|Red List Category & Criteria:
||Baker, P., Camp, R., Collins, M., Fretz, S., Gorresen, M., Pratt, T., Swinnerton, K., VanderWerf, E. & Woodworth, B.
||Benstead, P., Bird, J., Butchart, S., Capper, D., Derhé, M., Harding, M., Isherwood, I., Stattersfield, A. & Symes, A.
This species has been listed as Critically Endangered (Possibly Extinct) because, of three known individuals in 1998, one died in captivity in 2004 and the remaining two individuals have not been seen since 2003 and 2004. It may be extinct, but continuing surveys in all areas of potential habitat are needed to confirm that no other individuals survive. If any do still survive, the total population must be tiny.
|Previously published Red List assessments:|
- 2012 – Critically Endangered (CR) –
- 2009 – Critically Endangered (CR) –
- 2008 – Critically Endangered (CR) –
- 2007 – Critically Endangered (CR) –
- 2004 – Critically Endangered (CR) –
- 2000 – Critically Endangered (CR) –
- 1996 – Critically Endangered (CR) –
- 1994 – Critically Endangered (CR) –
- 1988 – Threatened (T) –
|Range Description:||Melamprosops phaeosoma is endemic to Maui in the Hawaiian Islands (USA), where it was discovered in 1973 in the Ko`olau Forest Reserve on the north-eastern flanks of Haleakala (Pratt et al. 1997, Rosa et al. 1998), and estimated to number fewer than 200 birds. During 1975-1985, there was a rapid decline in density in the upper Hanawi watershed (Mountainspring et al. 1990), the last area from which it was known. In 1995, only five to seven birds were known but, by mid-1997, only three individuals could be found (two male, one possibly female), each with distinct home ranges in Hanawi Natural Area Reserve (NAR) and the immediately adjacent Haleakala National Park (Baker 2000). One of three known individuals was captured in September 2004 but died on 28 November 2004 (K. Swinnerton in litt. 2006, VanderWerf et al. 2006). The two other individuals may both have been male, but neither have been seen since 2003 and 2004 (K. Swinnerton in litt. 2006) and are likely to have now died (if alive, both birds would be a minimum of 12 years old in 2008 [K. Swinnerton in litt. 2006]). No other individuals have been located since 1998 despite almost constant presence of researchers in the field in recent years (K. Swinnerton in litt. 2006), but it is still possible, albeit unlikely, that a few unlocated individuals may exist in the wild (VanderWerf et al. 2006). |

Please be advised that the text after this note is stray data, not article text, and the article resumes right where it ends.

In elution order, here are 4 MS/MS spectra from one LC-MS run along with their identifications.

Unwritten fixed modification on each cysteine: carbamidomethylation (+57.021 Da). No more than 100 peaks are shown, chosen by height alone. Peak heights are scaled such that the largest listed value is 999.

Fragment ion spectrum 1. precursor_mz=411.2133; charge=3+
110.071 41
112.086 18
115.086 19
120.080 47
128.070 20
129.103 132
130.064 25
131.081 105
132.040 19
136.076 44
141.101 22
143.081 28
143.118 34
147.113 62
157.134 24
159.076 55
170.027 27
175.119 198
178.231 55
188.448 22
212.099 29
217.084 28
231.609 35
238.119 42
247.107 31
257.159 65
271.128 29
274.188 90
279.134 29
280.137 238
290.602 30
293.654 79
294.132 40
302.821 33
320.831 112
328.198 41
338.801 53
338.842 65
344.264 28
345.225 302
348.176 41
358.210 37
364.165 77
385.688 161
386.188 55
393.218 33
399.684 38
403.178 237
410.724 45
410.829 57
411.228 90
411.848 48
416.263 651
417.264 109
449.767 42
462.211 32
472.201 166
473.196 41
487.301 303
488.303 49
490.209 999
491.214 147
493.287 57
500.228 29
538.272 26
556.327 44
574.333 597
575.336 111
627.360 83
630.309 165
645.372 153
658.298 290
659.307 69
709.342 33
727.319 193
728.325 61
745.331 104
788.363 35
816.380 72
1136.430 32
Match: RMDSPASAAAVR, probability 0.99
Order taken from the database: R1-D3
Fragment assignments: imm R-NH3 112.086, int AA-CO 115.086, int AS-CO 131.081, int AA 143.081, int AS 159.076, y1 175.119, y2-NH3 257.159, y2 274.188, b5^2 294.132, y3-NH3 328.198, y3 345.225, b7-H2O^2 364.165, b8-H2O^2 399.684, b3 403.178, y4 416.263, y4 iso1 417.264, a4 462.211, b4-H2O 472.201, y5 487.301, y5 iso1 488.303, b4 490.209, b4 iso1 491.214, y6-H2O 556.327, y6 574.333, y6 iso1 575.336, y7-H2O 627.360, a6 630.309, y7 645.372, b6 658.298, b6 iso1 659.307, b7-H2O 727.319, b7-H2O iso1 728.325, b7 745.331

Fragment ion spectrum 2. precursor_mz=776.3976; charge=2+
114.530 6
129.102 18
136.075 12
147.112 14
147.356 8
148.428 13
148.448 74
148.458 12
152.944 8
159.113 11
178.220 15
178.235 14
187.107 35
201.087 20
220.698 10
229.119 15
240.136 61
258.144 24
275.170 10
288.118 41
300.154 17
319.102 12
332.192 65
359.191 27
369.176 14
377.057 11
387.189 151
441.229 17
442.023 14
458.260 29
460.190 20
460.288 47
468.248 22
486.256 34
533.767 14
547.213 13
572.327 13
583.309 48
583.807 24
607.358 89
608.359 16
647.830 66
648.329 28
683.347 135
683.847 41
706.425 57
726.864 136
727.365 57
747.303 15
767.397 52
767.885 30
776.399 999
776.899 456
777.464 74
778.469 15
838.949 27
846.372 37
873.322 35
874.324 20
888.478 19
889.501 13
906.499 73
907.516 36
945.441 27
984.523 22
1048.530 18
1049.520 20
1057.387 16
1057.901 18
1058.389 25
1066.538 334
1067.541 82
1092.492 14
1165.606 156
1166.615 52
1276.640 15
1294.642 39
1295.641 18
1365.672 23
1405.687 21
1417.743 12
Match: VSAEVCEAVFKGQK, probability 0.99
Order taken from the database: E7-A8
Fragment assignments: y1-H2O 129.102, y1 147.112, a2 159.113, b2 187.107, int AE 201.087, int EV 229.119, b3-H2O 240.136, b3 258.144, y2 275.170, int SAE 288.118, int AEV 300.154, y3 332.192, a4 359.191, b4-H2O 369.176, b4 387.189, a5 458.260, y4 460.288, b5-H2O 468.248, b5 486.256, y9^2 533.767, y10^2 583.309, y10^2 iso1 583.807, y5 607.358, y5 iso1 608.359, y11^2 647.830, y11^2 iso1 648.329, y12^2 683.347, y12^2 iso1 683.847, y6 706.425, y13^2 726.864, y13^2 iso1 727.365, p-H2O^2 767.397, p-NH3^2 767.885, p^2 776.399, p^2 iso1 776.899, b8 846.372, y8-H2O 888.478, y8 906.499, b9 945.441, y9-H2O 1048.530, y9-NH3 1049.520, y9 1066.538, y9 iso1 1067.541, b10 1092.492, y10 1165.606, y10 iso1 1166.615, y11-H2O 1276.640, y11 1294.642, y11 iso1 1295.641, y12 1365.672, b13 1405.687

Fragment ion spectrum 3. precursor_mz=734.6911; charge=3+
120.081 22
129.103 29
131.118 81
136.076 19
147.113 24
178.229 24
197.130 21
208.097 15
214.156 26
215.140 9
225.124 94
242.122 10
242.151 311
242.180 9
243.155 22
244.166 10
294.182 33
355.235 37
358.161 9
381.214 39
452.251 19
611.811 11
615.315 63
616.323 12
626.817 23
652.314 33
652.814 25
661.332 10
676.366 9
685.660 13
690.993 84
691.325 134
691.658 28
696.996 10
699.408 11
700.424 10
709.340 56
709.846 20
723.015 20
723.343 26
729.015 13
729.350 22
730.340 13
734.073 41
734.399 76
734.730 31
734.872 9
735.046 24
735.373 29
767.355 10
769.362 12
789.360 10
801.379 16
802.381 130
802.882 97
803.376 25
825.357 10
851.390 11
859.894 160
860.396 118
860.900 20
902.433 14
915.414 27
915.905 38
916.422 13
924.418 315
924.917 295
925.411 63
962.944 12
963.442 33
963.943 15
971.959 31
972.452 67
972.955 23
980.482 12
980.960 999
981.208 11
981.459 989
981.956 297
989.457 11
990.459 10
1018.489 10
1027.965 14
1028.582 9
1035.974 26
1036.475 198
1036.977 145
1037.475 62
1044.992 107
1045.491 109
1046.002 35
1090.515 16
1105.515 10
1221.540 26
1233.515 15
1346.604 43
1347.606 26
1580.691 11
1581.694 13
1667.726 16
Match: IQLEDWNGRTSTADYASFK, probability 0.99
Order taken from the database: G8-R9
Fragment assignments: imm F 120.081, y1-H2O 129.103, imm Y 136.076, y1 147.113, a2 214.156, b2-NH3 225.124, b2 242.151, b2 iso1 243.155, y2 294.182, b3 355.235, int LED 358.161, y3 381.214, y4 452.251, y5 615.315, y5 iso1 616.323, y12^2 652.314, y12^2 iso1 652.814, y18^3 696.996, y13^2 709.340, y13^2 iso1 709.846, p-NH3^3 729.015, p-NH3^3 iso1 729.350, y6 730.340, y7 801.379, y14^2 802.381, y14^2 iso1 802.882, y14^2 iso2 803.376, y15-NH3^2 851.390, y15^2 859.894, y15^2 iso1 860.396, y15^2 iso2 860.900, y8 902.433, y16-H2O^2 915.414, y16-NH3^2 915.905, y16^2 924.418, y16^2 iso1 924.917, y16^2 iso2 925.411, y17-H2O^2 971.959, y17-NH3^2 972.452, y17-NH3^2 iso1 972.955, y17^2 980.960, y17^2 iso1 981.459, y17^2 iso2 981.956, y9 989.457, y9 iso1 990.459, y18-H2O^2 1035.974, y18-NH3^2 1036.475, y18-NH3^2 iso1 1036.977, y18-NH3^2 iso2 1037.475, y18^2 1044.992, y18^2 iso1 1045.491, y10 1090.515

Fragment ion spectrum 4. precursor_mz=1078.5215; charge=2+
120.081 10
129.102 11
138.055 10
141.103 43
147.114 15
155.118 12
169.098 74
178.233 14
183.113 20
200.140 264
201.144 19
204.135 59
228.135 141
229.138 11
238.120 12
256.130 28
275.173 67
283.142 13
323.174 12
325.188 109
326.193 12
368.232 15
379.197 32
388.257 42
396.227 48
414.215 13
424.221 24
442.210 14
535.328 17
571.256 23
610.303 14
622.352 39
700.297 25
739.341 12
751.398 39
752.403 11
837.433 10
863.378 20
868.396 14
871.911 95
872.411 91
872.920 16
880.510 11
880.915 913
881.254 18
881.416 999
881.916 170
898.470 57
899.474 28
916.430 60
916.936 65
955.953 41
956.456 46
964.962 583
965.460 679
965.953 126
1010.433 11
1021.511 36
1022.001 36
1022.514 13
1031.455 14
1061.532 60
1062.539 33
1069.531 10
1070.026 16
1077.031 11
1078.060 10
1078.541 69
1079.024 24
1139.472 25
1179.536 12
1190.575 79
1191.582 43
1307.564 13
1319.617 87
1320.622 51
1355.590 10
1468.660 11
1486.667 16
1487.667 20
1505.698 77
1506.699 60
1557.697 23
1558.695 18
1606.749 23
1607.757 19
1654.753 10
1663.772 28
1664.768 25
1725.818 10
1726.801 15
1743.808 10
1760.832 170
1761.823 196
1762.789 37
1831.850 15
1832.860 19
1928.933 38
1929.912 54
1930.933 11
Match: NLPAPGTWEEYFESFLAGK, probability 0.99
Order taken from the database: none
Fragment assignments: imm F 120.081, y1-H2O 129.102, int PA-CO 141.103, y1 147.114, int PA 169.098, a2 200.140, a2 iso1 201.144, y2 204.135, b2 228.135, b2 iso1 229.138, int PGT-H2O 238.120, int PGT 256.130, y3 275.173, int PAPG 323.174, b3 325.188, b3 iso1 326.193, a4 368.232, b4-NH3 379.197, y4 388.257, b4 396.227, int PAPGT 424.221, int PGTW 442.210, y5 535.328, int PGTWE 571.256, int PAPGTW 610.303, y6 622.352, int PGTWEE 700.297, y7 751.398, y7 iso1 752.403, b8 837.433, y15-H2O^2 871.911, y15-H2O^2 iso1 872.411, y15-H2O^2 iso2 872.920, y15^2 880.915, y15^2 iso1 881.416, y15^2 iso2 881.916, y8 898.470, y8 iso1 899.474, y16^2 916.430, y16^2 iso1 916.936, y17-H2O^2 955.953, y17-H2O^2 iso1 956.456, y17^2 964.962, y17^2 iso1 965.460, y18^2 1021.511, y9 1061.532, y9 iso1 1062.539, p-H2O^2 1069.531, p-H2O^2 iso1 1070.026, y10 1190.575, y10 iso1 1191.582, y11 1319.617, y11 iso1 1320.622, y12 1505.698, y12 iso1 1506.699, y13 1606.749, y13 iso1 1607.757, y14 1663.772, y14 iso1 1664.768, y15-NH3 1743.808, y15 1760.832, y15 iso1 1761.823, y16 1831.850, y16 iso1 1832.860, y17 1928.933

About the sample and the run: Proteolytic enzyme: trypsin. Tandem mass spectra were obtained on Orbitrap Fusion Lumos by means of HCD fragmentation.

|♦ Continuing decline in area of occupancy (AOO):||Yes|
|♦ Extreme fluctuations in area of occupancy (AOO):||No||♦ Estimated extent of occurrence (EOO) - km2:||3|
|♦ Continuing decline in extent of occurrence (EOO):||Yes||♦ Extreme fluctuations in extent of occurrence (EOO):||No|
|♦ Extreme fluctuations in the number of locations:||No||♦ Lower elevation limit (metres):||1400|
|♦ Upper elevation limit (metres):||2100|
|Range Map:||Click here to open the map viewer and explore range.|
Conservation Actions Underway
In 1986, the 30 km2 Hanawi NAR was created to protect this species and, during 1990-1997, all feral pigs were systematically eradicated from three fenced areas (Anderson and Stone 1993, Pratt et al. 1997, Reilly 1998, Rosa et al. 1998). An environmental assessment has been produced and a management plan proposed (USFWS and Hawai`i DLNR 1999, Groombridge et al. 2004). Two wild birds were briefly united when one was caught and moved into the home range of another. However, after just one day the translocated bird had returned to its own territory (Groombridge et al. 2004). One of three known individuals was captured in September 2004 but died in captivity on 28 November 2004 (K. Swinnerton in litt. 2006). The 2006 East Maui Forest Bird Survey covered 216 stations on 8 transects within Po'ouli habitat, and failed to locate any birds. In 2006, the East Maui Watershed Partnership (EMWP) completed a c. 5000 ha fenced unit adjacent to and east of Hanawi NAR incorporating the Ko'olau Forest Preserve, Haiku Uka and Waikamoi Forest Preserve, between about 1,000m and 2,400 m elevation. Feral pig control is the next phase, some of which has already been implemented by The Nature Conservancy in the Waikamoi Preserve portion. Conservation Actions Proposed
Survey all remaining `ohi`a forest on East Maui (P. Baker in litt. 1999). Extend the new EMWP lower-elevation fence line west and below the existing Hanawi NAR fence-line to help prevent the spread of invasive weeds and mosquitoes into upper elevation forests and abet the restoration of more lower elevation habitat (Reilly 1998). Intensify habitat management in areas adjacent to Hanawi NAR including removal of feral pigs from the new fenced unit.